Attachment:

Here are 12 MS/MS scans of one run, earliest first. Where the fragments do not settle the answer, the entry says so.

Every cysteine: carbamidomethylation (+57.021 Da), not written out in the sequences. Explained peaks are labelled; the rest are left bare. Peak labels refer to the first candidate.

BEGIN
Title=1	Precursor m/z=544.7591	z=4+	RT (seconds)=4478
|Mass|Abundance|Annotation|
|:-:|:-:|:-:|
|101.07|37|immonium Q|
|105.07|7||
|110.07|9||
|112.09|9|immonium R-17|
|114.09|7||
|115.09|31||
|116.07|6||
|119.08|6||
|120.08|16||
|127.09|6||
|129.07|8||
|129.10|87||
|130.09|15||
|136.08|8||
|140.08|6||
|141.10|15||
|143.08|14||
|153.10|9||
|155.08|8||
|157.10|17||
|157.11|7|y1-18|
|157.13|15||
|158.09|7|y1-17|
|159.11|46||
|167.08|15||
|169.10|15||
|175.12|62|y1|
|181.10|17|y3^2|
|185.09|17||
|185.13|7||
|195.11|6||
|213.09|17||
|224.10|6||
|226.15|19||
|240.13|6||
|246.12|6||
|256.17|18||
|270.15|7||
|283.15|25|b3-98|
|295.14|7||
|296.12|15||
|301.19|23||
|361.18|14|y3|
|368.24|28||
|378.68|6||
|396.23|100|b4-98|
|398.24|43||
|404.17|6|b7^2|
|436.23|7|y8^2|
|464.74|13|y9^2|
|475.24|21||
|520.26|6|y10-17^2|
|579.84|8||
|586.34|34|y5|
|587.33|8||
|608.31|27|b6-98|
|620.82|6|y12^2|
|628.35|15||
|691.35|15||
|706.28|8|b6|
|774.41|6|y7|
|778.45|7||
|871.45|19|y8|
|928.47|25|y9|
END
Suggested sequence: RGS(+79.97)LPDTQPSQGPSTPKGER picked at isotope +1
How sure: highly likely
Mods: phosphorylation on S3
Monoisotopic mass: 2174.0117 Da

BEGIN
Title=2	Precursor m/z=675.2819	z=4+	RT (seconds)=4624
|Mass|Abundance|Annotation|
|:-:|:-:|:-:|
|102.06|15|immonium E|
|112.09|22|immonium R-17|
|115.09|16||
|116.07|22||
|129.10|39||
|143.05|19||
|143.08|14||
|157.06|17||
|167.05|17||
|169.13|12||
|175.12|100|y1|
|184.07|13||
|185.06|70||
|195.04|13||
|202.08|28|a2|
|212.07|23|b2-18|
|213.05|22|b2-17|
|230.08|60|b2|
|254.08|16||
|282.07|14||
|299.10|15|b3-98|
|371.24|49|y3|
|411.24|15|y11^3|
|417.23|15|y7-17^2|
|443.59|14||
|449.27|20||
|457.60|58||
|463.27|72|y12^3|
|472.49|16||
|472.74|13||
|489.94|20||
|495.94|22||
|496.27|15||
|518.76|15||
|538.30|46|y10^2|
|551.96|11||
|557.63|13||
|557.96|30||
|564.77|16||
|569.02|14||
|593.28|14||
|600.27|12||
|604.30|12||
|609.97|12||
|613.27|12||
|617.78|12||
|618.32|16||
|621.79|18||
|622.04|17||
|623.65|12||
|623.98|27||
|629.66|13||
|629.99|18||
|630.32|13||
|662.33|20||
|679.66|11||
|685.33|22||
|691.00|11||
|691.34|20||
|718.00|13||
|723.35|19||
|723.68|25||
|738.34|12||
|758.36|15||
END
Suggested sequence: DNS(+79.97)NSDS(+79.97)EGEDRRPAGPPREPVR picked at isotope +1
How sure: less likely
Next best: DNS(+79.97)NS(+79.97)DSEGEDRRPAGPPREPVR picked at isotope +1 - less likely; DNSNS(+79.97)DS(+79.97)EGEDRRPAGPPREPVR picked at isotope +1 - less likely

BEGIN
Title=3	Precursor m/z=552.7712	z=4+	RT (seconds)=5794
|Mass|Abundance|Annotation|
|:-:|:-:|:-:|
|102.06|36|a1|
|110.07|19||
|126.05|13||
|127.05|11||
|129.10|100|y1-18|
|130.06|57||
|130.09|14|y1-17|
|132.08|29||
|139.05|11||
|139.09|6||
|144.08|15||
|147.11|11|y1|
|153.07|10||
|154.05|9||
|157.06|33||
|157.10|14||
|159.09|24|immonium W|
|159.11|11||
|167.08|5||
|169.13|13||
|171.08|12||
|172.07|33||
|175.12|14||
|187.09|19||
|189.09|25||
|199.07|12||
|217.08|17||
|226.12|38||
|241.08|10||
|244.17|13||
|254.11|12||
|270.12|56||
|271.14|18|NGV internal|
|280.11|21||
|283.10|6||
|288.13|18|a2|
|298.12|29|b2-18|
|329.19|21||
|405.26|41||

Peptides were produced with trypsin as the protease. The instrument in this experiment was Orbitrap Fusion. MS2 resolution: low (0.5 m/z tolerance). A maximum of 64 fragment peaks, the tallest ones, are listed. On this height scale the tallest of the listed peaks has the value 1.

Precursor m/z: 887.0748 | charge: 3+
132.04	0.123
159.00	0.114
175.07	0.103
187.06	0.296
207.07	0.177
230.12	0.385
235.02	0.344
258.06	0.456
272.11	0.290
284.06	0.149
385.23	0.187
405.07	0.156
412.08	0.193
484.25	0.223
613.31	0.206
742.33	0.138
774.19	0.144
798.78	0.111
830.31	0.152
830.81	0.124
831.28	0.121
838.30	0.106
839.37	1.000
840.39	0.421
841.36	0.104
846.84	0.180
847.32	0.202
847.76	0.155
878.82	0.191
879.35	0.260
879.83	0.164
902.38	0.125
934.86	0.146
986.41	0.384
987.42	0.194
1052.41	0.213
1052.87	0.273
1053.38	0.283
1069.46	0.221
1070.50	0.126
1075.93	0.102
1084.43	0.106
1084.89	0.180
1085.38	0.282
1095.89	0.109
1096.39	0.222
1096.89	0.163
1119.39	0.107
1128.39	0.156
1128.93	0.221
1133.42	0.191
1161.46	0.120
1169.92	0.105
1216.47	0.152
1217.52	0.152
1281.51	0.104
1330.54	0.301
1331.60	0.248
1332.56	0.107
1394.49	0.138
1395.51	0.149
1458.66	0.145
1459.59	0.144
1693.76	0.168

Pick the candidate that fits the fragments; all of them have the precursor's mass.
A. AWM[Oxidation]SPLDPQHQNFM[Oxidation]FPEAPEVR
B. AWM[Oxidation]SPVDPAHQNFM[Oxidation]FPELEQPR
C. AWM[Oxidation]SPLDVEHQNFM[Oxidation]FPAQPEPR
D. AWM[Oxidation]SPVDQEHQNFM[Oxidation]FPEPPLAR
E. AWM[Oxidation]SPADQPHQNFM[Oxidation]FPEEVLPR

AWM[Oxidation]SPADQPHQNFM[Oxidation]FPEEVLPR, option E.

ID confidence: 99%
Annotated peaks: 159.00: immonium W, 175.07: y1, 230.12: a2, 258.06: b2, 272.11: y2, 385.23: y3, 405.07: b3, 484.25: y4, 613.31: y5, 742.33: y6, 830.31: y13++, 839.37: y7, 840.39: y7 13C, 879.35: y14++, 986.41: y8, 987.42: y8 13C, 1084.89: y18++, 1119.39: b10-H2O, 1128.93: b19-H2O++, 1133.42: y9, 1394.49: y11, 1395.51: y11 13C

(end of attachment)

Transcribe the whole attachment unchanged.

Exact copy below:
Here are 12 MS/MS scans of one run, earliest first. Where the fragments do not settle the answer, the entry says so.

Every cysteine: carbamidomethylation (+57.021 Da), not written out in the sequences. Explained peaks are labelled; the rest are left bare. Peak labels refer to the first candidate.

BEGIN
Title=1	Precursor m/z=544.7591	z=4+	RT (seconds)=4478
|Mass|Abundance|Annotation|
|:-:|:-:|:-:|
|101.07|37|immonium Q|
|105.07|7||
|110.07|9||
|112.09|9|immonium R-17|
|114.09|7||
|115.09|31||
|116.07|6||
|119.08|6||
|120.08|16||
|127.09|6||
|129.07|8||
|129.10|87||
|130.09|15||
|136.08|8||
|140.08|6||
|141.10|15||
|143.08|14||
|153.10|9||
|155.08|8||
|157.10|17||
|157.11|7|y1-18|
|157.13|15||
|158.09|7|y1-17|
|159.11|46||
|167.08|15||
|169.10|15||
|175.12|62|y1|
|181.10|17|y3^2|
|185.09|17||
|185.13|7||
|195.11|6||
|213.09|17||
|224.10|6||
|226.15|19||
|240.13|6||
|246.12|6||
|256.17|18||
|270.15|7||
|283.15|25|b3-98|
|295.14|7||
|296.12|15||
|301.19|23||
|361.18|14|y3|
|368.24|28||
|378.68|6||
|396.23|100|b4-98|
|398.24|43||
|404.17|6|b7^2|
|436.23|7|y8^2|
|464.74|13|y9^2|
|475.24|21||
|520.26|6|y10-17^2|
|579.84|8||
|586.34|34|y5|
|587.33|8||
|608.31|27|b6-98|
|620.82|6|y12^2|
|628.35|15||
|691.35|15||
|706.28|8|b6|
|774.41|6|y7|
|778.45|7||
|871.45|19|y8|
|928.47|25|y9|
END
Suggested sequence: RGS(+79.97)LPDTQPSQGPSTPKGER picked at isotope +1
How sure: highly likely
Mods: phosphorylation on S3
Monoisotopic mass: 2174.0117 Da

BEGIN
Title=2	Precursor m/z=675.2819	z=4+	RT (seconds)=4624
|Mass|Abundance|Annotation|
|:-:|:-:|:-:|
|102.06|15|immonium E|
|112.09|22|immonium R-17|
|115.09|16||
|116.07|22||
|129.10|39||
|143.05|19||
|143.08|14||
|157.06|17||
|167.05|17||
|169.13|12||
|175.12|100|y1|
|184.07|13||
|185.06|70||
|195.04|13||
|202.08|28|a2|
|212.07|23|b2-18|
|213.05|22|b2-17|
|230.08|60|b2|
|254.08|16||
|282.07|14||
|299.10|15|b3-98|
|371.24|49|y3|
|411.24|15|y11^3|
|417.23|15|y7-17^2|
|443.59|14||
|449.27|20||
|457.60|58||
|463.27|72|y12^3|
|472.49|16||
|472.74|13||
|489.94|20||
|495.94|22||
|496.27|15||
|518.76|15||
|538.30|46|y10^2|
|551.96|11||
|557.63|13||
|557.96|30||
|564.77|16||
|569.02|14||
|593.28|14||
|600.27|12||
|604.30|12||
|609.97|12||
|613.27|12||
|617.78|12||
|618.32|16||
|621.79|18||
|622.04|17||
|623.65|12||
|623.98|27||
|629.66|13||
|629.99|18||
|630.32|13||
|662.33|20||
|679.66|11||
|685.33|22||
|691.00|11||
|691.34|20||
|718.00|13||
|723.35|19||
|723.68|25||
|738.34|12||
|758.36|15||
END
Suggested sequence: DNS(+79.97)NSDS(+79.97)EGEDRRPAGPPREPVR picked at isotope +1
How sure: less likely
Next best: DNS(+79.97)NS(+79.97)DSEGEDRRPAGPPREPVR picked at isotope +1 - less likely; DNSNS(+79.97)DS(+79.97)EGEDRRPAGPPREPVR picked at isotope +1 - less likely

BEGIN
Title=3	Precursor m/z=552.7712	z=4+	RT (seconds)=5794
|Mass|Abundance|Annotation|
|:-:|:-:|:-:|
|102.06|36|a1|
|110.07|19||
|126.05|13||
|127.05|11||
|129.10|100|y1-18|
|130.06|57||
|130.09|14|y1-17|
|132.08|29||
|139.05|11||
|139.09|6||
|144.08|15||
|147.11|11|y1|
|153.07|10||
|154.05|9||
|157.06|33||
|157.10|14||
|159.09|24|immonium W|
|159.11|11||
|167.08|5||
|169.13|13||
|171.08|12||
|172.07|33||
|175.12|14||
|187.09|19||
|189.09|25||
|199.07|12||
|217.08|17||
|226.12|38||
|241.08|10||
|244.17|13||
|254.11|12||
|270.12|56||
|271.14|18|NGV internal|
|280.11|21||
|283.10|6||
|288.13|18|a2|
|298.12|29|b2-18|
|329.19|21||
|405.26|41||

Peptides were produced with trypsin as the protease. The instrument in this experiment was Orbitrap Fusion. MS2 resolution: low (0.5 m/z tolerance). A maximum of 64 fragment peaks, the tallest ones, are listed. On this height scale the tallest of the listed peaks has the value 1.

Precursor m/z: 887.0748 | charge: 3+
132.04	0.123
159.00	0.114
175.07	0.103
187.06	0.296
207.07	0.177
230.12	0.385
235.02	0.344
258.06	0.456
272.11	0.290
284.06	0.149
385.23	0.187
405.07	0.156
412.08	0.193
484.25	0.223
613.31	0.206
742.33	0.138
774.19	0.144
798.78	0.111
830.31	0.152
830.81	0.124
831.28	0.121
838.30	0.106
839.37	1.000
840.39	0.421
841.36	0.104
846.84	0.180
847.32	0.202
847.76	0.155
878.82	0.191
879.35	0.260
879.83	0.164
902.38	0.125
934.86	0.146
986.41	0.384
987.42	0.194
1052.41	0.213
1052.87	0.273
1053.38	0.283
1069.46	0.221
1070.50	0.126
1075.93	0.102
1084.43	0.106
1084.89	0.180
1085.38	0.282
1095.89	0.109
1096.39	0.222
1096.89	0.163
1119.39	0.107
1128.39	0.156
1128.93	0.221
1133.42	0.191
1161.46	0.120
1169.92	0.105
1216.47	0.152
1217.52	0.152
1281.51	0.104
1330.54	0.301
1331.60	0.248
1332.56	0.107
1394.49	0.138
1395.51	0.149
1458.66	0.145
1459.59	0.144
1693.76	0.168

Pick the candidate that fits the fragments; all of them have the precursor's mass.
A. AWM[Oxidation]SPLDPQHQNFM[Oxidation]FPEAPEVR
B. AWM[Oxidation]SPVDPAHQNFM[Oxidation]FPELEQPR
C. AWM[Oxidation]SPLDVEHQNFM[Oxidation]FPAQPEPR
D. AWM[Oxidation]SPVDQEHQNFM[Oxidation]FPEPPLAR
E. AWM[Oxidation]SPADQPHQNFM[Oxidation]FPEEVLPR

AWM[Oxidation]SPADQPHQNFM[Oxidation]FPEEVLPR, option E.

ID confidence: 99%
Annotated peaks: 159.00: immonium W, 175.07: y1, 230.12: a2, 258.06: b2, 272.11: y2, 385.23: y3, 405.07: b3, 484.25: y4, 613.31: y5, 742.33: y6, 830.31: y13++, 839.37: y7, 840.39: y7 13C, 879.35: y14++, 986.41: y8, 987.42: y8 13C, 1084.89: y18++, 1119.39: b10-H2O, 1128.93: b19-H2O++, 1133.42: y9, 1394.49: y11, 1395.51: y11 13C